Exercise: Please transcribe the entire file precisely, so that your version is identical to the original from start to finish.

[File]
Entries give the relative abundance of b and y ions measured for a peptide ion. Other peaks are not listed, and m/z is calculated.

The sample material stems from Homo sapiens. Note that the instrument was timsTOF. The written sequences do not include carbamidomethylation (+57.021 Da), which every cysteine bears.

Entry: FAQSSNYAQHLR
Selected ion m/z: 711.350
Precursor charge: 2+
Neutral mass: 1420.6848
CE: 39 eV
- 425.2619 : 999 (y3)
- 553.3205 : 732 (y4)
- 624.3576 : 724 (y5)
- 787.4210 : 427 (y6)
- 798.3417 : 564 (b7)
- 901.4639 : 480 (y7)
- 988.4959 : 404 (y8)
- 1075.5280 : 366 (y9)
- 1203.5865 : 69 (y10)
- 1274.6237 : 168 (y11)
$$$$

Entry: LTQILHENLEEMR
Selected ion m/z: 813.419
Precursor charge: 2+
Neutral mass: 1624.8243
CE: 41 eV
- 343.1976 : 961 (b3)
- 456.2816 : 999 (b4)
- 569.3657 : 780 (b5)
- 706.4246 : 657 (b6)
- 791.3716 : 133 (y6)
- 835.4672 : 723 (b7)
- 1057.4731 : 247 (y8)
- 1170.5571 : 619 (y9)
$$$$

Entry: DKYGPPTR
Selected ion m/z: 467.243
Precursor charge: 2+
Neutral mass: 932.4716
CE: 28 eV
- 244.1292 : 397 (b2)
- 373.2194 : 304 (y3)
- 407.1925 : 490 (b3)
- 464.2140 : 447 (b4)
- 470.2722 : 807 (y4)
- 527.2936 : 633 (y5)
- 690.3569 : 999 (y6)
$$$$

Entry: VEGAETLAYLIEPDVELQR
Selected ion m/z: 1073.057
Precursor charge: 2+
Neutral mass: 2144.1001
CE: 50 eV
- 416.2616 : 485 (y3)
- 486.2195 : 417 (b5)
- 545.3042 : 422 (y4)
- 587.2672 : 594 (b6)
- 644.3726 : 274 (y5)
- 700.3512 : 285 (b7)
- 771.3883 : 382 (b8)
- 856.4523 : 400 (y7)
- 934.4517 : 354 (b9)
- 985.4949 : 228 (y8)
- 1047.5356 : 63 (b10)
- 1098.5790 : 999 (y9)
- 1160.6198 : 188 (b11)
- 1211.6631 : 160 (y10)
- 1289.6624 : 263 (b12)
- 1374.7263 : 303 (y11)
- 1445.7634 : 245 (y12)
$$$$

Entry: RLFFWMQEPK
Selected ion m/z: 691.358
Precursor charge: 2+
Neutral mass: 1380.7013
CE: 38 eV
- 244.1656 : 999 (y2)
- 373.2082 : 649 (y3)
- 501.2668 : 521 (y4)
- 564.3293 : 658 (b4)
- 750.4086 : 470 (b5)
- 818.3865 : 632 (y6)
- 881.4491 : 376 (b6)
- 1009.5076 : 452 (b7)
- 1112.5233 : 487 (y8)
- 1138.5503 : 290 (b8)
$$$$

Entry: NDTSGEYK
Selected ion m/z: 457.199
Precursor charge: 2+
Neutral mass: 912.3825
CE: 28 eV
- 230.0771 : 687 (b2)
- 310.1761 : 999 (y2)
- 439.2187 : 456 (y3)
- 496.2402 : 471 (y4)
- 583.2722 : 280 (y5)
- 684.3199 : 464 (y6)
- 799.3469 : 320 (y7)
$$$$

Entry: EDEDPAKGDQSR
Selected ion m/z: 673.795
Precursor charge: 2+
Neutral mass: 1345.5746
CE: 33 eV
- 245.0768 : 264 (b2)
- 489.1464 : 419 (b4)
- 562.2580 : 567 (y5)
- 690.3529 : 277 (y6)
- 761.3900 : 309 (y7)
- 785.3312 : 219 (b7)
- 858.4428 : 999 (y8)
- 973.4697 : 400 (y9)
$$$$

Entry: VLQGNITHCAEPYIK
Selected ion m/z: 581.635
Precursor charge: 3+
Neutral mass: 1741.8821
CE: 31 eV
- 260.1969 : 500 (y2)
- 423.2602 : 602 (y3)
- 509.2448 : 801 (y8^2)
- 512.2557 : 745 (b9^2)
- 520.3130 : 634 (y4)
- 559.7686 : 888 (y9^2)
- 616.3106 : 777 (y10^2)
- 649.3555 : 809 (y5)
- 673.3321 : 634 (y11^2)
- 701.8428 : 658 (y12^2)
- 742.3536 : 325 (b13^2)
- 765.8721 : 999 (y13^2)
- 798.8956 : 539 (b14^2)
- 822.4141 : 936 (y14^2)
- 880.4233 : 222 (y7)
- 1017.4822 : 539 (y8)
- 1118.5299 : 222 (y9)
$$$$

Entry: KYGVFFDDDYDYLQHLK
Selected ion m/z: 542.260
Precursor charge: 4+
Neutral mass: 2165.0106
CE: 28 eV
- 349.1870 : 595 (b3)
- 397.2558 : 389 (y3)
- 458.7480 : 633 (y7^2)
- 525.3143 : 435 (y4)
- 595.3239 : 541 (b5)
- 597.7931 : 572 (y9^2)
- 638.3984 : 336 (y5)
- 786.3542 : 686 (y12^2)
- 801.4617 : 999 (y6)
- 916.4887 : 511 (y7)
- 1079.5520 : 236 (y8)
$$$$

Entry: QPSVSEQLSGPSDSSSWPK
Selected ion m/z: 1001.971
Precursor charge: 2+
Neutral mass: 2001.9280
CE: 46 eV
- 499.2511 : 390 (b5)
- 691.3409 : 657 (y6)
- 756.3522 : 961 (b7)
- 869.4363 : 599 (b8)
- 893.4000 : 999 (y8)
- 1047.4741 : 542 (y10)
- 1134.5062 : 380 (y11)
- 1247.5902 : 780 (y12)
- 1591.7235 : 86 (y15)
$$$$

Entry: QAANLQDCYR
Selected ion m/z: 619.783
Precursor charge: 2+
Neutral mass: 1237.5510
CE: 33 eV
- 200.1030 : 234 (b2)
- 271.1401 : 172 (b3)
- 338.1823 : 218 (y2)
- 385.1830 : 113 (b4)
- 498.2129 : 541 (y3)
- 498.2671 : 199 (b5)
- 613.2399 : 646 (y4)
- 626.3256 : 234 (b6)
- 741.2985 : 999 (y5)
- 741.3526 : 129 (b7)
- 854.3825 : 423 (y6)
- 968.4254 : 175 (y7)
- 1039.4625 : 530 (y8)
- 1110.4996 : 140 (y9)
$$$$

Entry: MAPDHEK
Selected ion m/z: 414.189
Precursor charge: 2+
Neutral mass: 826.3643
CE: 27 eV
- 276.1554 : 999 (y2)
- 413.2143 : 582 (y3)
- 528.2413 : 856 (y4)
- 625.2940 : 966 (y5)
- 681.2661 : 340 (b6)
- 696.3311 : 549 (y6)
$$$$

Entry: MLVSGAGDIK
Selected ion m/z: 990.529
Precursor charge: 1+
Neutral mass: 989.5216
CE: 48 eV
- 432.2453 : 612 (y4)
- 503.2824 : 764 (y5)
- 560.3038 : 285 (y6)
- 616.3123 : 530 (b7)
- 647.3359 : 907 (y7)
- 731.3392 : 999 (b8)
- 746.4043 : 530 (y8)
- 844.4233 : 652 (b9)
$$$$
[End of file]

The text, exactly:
Entries give the relative abundance of b and y ions measured for a peptide ion. Other peaks are not listed, and m/z is calculated.

The sample material stems from Homo sapiens. Note that the instrument was timsTOF. The written sequences do not include carbamidomethylation (+57.021 Da), which every cysteine bears.

Entry: FAQSSNYAQHLR
Selected ion m/z: 711.350
Precursor charge: 2+
Neutral mass: 1420.6848
CE: 39 eV
- 425.2619 : 999 (y3)
- 553.3205 : 732 (y4)
- 624.3576 : 724 (y5)
- 787.4210 : 427 (y6)
- 798.3417 : 564 (b7)
- 901.4639 : 480 (y7)
- 988.4959 : 404 (y8)
- 1075.5280 : 366 (y9)
- 1203.5865 : 69 (y10)
- 1274.6237 : 168 (y11)
$$$$

Entry: LTQILHENLEEMR
Selected ion m/z: 813.419
Precursor charge: 2+
Neutral mass: 1624.8243
CE: 41 eV
- 343.1976 : 961 (b3)
- 456.2816 : 999 (b4)
- 569.3657 : 780 (b5)
- 706.4246 : 657 (b6)
- 791.3716 : 133 (y6)
- 835.4672 : 723 (b7)
- 1057.4731 : 247 (y8)
- 1170.5571 : 619 (y9)
$$$$

Entry: DKYGPPTR
Selected ion m/z: 467.243
Precursor charge: 2+
Neutral mass: 932.4716
CE: 28 eV
- 244.1292 : 397 (b2)
- 373.2194 : 304 (y3)
- 407.1925 : 490 (b3)
- 464.2140 : 447 (b4)
- 470.2722 : 807 (y4)
- 527.2936 : 633 (y5)
- 690.3569 : 999 (y6)
$$$$

Entry: VEGAETLAYLIEPDVELQR
Selected ion m/z: 1073.057
Precursor charge: 2+
Neutral mass: 2144.1001
CE: 50 eV
- 416.2616 : 485 (y3)
- 486.2195 : 417 (b5)
- 545.3042 : 422 (y4)
- 587.2672 : 594 (b6)
- 644.3726 : 274 (y5)
- 700.3512 : 285 (b7)
- 771.3883 : 382 (b8)
- 856.4523 : 400 (y7)
- 934.4517 : 354 (b9)
- 985.4949 : 228 (y8)
- 1047.5356 : 63 (b10)
- 1098.5790 : 999 (y9)
- 1160.6198 : 188 (b11)
- 1211.6631 : 160 (y10)
- 1289.6624 : 263 (b12)
- 1374.7263 : 303 (y11)
- 1445.7634 : 245 (y12)
$$$$

Entry: RLFFWMQEPK
Selected ion m/z: 691.358
Precursor charge: 2+
Neutral mass: 1380.7013
CE: 38 eV
- 244.1656 : 999 (y2)
- 373.2082 : 649 (y3)
- 501.2668 : 521 (y4)
- 564.3293 : 658 (b4)
- 750.4086 : 470 (b5)
- 818.3865 : 632 (y6)
- 881.4491 : 376 (b6)
- 1009.5076 : 452 (b7)
- 1112.5233 : 487 (y8)
- 1138.5503 : 290 (b8)
$$$$

Entry: NDTSGEYK
Selected ion m/z: 457.199
Precursor charge: 2+
Neutral mass: 912.3825
CE: 28 eV
- 230.0771 : 687 (b2)
- 310.1761 : 999 (y2)
- 439.2187 : 456 (y3)
- 496.2402 : 471 (y4)
- 583.2722 : 280 (y5)
- 684.3199 : 464 (y6)
- 799.3469 : 320 (y7)
$$$$

Entry: EDEDPAKGDQSR
Selected ion m/z: 673.795
Precursor charge: 2+
Neutral mass: 1345.5746
CE: 33 eV
- 245.0768 : 264 (b2)
- 489.1464 : 419 (b4)
- 562.2580 : 567 (y5)
- 690.3529 : 277 (y6)
- 761.3900 : 309 (y7)
- 785.3312 : 219 (b7)
- 858.4428 : 999 (y8)
- 973.4697 : 400 (y9)
$$$$

Entry: VLQGNITHCAEPYIK
Selected ion m/z: 581.635
Precursor charge: 3+
Neutral mass: 1741.8821
CE: 31 eV
- 260.1969 : 500 (y2)
- 423.2602 : 602 (y3)
- 509.2448 : 801 (y8^2)
- 512.2557 : 745 (b9^2)
- 520.3130 : 634 (y4)
- 559.7686 : 888 (y9^2)
- 616.3106 : 777 (y10^2)
- 649.3555 : 809 (y5)
- 673.3321 : 634 (y11^2)
- 701.8428 : 658 (y12^2)
- 742.3536 : 325 (b13^2)
- 765.8721 : 999 (y13^2)
- 798.8956 : 539 (b14^2)
- 822.4141 : 936 (y14^2)
- 880.4233 : 222 (y7)
- 1017.4822 : 539 (y8)
- 1118.5299 : 222 (y9)
$$$$

Entry: KYGVFFDDDYDYLQHLK
Selected ion m/z: 542.260
Precursor charge: 4+
Neutral mass: 2165.0106
CE: 28 eV
- 349.1870 : 595 (b3)
- 397.2558 : 389 (y3)
- 458.7480 : 633 (y7^2)
- 525.3143 : 435 (y4)
- 595.3239 : 541 (b5)
- 597.7931 : 572 (y9^2)
- 638.3984 : 336 (y5)
- 786.3542 : 686 (y12^2)
- 801.4617 : 999 (y6)
- 916.4887 : 511 (y7)
- 1079.5520 : 236 (y8)
$$$$

Entry: QPSVSEQLSGPSDSSSWPK
Selected ion m/z: 1001.971
Precursor charge: 2+
Neutral mass: 2001.9280
CE: 46 eV
- 499.2511 : 390 (b5)
- 691.3409 : 657 (y6)
- 756.3522 : 961 (b7)
- 869.4363 : 599 (b8)
- 893.4000 : 999 (y8)
- 1047.4741 : 542 (y10)
- 1134.5062 : 380 (y11)
- 1247.5902 : 780 (y12)
- 1591.7235 : 86 (y15)
$$$$

Entry: QAANLQDCYR
Selected ion m/z: 619.783
Precursor charge: 2+
Neutral mass: 1237.5510
CE: 33 eV
- 200.1030 : 234 (b2)
- 271.1401 : 172 (b3)
- 338.1823 : 218 (y2)
- 385.1830 : 113 (b4)
- 498.2129 : 541 (y3)
- 498.2671 : 199 (b5)
- 613.2399 : 646 (y4)
- 626.3256 : 234 (b6)
- 741.2985 : 999 (y5)
- 741.3526 : 129 (b7)
- 854.3825 : 423 (y6)
- 968.4254 : 175 (y7)
- 1039.4625 : 530 (y8)
- 1110.4996 : 140 (y9)
$$$$

Entry: MAPDHEK
Selected ion m/z: 414.189
Precursor charge: 2+
Neutral mass: 826.3643
CE: 27 eV
- 276.1554 : 999 (y2)
- 413.2143 : 582 (y3)
- 528.2413 : 856 (y4)
- 625.2940 : 966 (y5)
- 681.2661 : 340 (b6)
- 696.3311 : 549 (y6)
$$$$

Entry: MLVSGAGDIK
Selected ion m/z: 990.529
Precursor charge: 1+
Neutral mass: 989.5216
CE: 48 eV
- 432.2453 : 612 (y4)
- 503.2824 : 764 (y5)
- 560.3038 : 285 (y6)
- 616.3123 : 530 (b7)
- 647.3359 : 907 (y7)
- 731.3392 : 999 (b8)
- 746.4043 : 530 (y8)
- 844.4233 : 652 (b9)
$$$$